"He knows he used to have autism and that makes him sad."
This statement in the documentary Loving Lampposts has been haunting me. It is among the most tragic sentiments I've ever heard. My heart aches for that child-not because he 'had' autism, but because who he is is seen as shameful. His brother was described as "having some of the same thought processes as autistic children...but if anything, he's gifted."
And attitudes like that, attitudes that autism is a horrorshow and we're all doomed to utter incompetence, is why Loving Lammposts gets happy flappies from me.
This documentary leaps in where angels fear to tread: Todd Drezner interviewed people on all fronts of the autism wars. He talked to Jenny McCarthy. He talked to people selling quack treatments. He talked to cure-oriented parents buying those treatments. He talked to true believers in the vaccine hypothesis. He talked to scientists, experts, and 'experts.' He talked to acceptance-focused parents. And he talked to autistics.
Representing all factions in the often heated discussion about autism is no easy task. How can it be, when one group is convinced another is malignantly misguided, and another is convinced that their opposition wants their kids to fester, and more people are convinced an autistic isn't an autistic if they have an opinion on autism? It's hard enough to wrap your head around the idea-now try presenting all viewpoints in a respectful manner in a fairly short documentary. Yeah, like that's possible.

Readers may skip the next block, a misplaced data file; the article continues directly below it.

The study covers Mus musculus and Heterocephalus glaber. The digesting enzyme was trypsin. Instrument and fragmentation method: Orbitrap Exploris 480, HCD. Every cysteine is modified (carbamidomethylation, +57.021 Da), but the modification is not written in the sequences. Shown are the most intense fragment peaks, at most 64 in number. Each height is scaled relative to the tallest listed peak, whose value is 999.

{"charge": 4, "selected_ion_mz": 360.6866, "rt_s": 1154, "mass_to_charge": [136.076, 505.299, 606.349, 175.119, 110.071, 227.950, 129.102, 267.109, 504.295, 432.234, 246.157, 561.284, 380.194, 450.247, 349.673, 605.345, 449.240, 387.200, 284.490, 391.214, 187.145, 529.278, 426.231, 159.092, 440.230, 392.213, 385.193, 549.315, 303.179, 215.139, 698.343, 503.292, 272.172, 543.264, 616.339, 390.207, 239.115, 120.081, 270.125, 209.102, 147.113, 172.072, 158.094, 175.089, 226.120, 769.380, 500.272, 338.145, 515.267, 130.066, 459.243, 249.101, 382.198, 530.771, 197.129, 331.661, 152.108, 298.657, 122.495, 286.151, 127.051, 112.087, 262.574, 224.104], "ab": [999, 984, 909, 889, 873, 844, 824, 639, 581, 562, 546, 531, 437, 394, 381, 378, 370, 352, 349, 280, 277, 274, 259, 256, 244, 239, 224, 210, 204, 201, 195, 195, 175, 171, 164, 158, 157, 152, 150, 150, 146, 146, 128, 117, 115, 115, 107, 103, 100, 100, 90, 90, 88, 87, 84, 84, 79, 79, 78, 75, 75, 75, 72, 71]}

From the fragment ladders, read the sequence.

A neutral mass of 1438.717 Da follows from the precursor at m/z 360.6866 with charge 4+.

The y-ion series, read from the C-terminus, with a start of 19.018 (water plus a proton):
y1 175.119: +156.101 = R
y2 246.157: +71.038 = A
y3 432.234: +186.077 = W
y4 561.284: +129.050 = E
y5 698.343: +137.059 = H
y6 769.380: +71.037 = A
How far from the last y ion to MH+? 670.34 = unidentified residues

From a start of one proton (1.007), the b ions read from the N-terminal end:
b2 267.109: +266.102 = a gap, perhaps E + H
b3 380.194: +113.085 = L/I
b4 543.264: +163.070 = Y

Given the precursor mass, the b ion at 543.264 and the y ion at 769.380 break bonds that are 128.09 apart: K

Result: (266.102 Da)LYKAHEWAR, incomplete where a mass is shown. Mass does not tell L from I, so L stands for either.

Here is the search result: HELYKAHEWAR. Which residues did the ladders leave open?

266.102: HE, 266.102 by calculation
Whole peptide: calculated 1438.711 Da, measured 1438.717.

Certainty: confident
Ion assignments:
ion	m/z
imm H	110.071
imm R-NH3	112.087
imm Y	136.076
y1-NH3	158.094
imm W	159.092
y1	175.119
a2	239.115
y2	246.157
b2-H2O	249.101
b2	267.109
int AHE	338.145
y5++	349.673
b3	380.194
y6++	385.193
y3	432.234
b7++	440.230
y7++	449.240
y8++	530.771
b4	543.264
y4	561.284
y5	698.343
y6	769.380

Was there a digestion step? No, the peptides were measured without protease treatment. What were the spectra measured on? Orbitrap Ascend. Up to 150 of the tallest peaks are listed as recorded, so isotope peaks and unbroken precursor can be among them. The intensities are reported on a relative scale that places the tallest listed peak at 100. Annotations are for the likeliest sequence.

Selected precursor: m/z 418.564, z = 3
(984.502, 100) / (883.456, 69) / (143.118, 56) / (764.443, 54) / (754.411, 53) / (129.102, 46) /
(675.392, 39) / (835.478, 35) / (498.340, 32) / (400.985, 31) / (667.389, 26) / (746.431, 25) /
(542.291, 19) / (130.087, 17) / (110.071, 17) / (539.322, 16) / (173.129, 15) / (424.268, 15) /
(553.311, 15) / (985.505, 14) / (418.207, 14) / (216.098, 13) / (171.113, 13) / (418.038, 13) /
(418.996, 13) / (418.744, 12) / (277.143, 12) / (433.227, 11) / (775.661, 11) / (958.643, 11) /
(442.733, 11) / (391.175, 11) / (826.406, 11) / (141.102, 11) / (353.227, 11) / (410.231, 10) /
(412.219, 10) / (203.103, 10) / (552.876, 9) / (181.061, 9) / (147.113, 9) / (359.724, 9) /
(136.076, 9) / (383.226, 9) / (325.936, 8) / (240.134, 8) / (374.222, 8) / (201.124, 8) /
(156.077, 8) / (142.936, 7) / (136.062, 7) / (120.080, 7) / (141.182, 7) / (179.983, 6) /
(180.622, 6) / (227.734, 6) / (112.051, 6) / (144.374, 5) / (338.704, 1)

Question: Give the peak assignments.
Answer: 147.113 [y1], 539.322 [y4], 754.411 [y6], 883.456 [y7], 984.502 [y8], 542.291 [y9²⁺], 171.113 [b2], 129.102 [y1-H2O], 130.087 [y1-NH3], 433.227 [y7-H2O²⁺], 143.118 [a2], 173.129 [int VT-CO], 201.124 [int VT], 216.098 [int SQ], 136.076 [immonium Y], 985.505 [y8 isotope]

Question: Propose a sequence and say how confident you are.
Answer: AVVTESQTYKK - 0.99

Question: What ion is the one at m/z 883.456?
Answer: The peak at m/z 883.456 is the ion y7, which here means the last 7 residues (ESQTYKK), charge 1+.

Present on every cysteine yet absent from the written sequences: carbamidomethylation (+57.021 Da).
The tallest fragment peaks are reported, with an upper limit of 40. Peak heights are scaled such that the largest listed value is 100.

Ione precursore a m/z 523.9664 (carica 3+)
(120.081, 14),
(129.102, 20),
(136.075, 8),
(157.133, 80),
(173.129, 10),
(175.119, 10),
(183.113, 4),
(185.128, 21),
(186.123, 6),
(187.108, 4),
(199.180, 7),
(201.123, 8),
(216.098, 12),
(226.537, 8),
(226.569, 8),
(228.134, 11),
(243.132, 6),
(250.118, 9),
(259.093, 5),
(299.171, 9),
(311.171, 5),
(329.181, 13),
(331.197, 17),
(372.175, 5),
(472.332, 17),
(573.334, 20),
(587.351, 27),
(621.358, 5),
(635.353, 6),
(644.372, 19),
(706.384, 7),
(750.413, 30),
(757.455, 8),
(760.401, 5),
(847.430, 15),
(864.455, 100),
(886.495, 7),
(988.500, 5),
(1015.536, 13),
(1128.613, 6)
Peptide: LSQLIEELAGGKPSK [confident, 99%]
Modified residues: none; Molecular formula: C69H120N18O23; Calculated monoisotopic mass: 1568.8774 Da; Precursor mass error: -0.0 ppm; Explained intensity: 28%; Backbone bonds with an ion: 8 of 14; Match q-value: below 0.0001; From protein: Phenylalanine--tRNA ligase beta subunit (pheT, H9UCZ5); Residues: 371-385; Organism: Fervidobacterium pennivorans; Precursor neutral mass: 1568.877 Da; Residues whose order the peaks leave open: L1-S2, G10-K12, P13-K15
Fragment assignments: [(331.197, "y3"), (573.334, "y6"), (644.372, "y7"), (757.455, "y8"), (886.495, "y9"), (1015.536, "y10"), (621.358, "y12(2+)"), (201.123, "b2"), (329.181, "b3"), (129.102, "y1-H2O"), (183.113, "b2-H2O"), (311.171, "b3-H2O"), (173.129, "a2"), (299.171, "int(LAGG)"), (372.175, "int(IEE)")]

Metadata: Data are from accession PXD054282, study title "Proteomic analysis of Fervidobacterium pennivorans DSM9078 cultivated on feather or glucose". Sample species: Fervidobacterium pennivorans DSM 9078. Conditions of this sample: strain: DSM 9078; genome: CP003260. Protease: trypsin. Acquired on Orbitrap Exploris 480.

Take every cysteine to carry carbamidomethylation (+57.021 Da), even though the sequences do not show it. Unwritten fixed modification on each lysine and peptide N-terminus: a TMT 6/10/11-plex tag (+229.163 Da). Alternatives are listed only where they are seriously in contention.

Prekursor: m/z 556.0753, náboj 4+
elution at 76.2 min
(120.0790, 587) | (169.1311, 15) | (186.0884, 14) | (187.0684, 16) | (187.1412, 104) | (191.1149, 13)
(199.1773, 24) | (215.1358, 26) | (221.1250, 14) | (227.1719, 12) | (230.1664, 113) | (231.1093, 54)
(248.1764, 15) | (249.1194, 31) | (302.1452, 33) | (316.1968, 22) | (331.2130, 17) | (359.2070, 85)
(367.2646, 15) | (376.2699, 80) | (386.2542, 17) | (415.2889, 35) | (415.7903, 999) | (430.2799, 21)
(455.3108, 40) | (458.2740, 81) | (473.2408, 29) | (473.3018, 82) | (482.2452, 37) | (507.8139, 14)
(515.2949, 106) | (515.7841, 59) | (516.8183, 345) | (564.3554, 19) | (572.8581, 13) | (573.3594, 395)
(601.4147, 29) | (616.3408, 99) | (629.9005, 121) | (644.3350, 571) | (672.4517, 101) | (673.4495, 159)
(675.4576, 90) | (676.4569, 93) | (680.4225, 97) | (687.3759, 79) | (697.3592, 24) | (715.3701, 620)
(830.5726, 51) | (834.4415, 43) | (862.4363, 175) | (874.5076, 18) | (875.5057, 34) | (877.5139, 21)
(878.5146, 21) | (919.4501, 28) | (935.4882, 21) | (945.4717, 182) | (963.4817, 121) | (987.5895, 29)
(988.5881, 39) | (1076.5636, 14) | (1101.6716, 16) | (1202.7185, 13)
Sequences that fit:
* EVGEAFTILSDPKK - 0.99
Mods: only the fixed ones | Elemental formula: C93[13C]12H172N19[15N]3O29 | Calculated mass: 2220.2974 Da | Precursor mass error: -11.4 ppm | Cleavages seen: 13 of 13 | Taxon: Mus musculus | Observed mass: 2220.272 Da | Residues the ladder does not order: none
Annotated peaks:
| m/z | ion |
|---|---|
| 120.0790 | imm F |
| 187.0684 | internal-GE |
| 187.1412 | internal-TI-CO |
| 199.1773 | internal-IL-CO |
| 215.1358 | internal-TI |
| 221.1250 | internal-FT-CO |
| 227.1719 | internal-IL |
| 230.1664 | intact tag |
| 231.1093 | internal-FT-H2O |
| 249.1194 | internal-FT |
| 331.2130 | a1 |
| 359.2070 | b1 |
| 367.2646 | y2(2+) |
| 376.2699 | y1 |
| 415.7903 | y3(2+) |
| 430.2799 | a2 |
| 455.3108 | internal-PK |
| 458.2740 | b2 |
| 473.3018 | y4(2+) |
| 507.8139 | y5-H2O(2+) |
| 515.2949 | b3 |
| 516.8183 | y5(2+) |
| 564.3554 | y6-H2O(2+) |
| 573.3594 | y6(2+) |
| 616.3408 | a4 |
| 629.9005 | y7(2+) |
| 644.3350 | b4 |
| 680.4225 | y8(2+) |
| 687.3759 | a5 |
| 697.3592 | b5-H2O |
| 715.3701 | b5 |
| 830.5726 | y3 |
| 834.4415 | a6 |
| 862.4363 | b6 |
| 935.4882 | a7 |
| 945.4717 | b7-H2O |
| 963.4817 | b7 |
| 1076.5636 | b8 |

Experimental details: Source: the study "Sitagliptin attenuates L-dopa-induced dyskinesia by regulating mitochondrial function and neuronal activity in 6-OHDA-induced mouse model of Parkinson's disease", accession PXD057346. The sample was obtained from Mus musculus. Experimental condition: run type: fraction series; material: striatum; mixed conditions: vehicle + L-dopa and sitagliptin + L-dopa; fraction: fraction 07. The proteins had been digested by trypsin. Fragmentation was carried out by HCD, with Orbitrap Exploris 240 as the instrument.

Except apparently it is, because Loving Lampposts is exactly that. Everyone has their say. Even we have our say, which doesn't happen in the autism world much.
Through interviews, Drezner put human faces to all the views on autism. That's something that gets lost in the heat around autism-that everyone involved is a human. The parents who are frantic to fix their 'broken' kid are human. Those kids? Also human. The parents who are striving not to fix but understand? So human that I wanted to reach out and give some hugs. And their children? And the autistic adults? Three dimensional really real people.
I've been anticipating this documentary since I met the production crew at AutCom in 2007. It was worth the wait-I've been recommending it to everyone who wants to know about the autistic community, the autism communities, and their relationships to each other.
Loving Lampposts is a slice of getting it that exceeded my expectations. A++, would watch again (and again...and again...and again).